A little over two years ago, I started working as the Project Specialist in the Safe Communities Institute (SCI) in the Sol Price School of Public Policy at USC. The Institute’s mission is three-fold: reaching people with a new understanding of public safety that hinges on education, awareness and research, and community engagement; advancing violence prevention strategies, policies and research; and contributing to global security in a time of increasing threats. My role is to develop events, coordinate certificate programs, manage the institute’s digital presence, conduct research and oversee the budget.

I am most proud of our ability to educate and bring awareness to issues such as violent extremism through events such as our annual Summit. We just wrapped up this year’s summit on Homegrown Violent Extremism (HVE) and it was a huge success! Experts from around the nation discussed surviving extremist violence, the nexus between HVE and digital media, and disengaging from extremist groups. We have also been educating faith-based leaders on HVE and how to protect their place of worship during this unfortunate climate of mass shootings.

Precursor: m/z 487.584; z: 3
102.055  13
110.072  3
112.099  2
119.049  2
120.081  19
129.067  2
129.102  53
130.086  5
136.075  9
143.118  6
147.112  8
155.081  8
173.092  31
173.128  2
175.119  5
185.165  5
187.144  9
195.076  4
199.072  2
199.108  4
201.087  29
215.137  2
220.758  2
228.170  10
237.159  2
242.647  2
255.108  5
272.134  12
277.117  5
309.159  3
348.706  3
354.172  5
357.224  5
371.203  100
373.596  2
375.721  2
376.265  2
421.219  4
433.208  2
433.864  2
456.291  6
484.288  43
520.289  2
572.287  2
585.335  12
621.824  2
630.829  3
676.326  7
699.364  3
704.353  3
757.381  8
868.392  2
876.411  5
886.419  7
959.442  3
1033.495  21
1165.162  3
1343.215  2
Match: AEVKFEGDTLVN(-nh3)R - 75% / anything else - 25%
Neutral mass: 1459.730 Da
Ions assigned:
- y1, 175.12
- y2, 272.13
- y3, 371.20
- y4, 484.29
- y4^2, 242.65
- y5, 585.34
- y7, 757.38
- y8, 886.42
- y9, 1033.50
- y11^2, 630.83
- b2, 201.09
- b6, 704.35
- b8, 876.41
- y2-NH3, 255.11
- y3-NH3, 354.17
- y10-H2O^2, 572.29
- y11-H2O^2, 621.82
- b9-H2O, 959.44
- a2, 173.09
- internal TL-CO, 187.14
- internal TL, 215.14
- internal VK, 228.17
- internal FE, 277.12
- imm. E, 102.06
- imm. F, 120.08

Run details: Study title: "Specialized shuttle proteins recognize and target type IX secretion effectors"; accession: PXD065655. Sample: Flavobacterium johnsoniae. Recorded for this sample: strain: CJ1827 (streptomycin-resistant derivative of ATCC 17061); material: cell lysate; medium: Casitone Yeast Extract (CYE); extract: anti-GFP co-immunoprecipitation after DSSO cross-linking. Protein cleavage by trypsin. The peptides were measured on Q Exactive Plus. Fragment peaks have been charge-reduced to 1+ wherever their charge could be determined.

Thankfully, my director supports my ideas and I am able to create and plan events as I deem necessary. In the past, we have hosted events that range from Distinguished Speaker talks featuring Representative Karen Bass to hosting moderated focus groups with law enforcement and the community. We also educate local law enforcement agencies on issues that they do not normally learn in basic training, that span from “working with millennials” to learning more about faith-based communities. Our Executive Leadership Program visits the California State Prison, Los Angeles every summer and we are able to interact with inmates and learn about the prison system from a different perspective.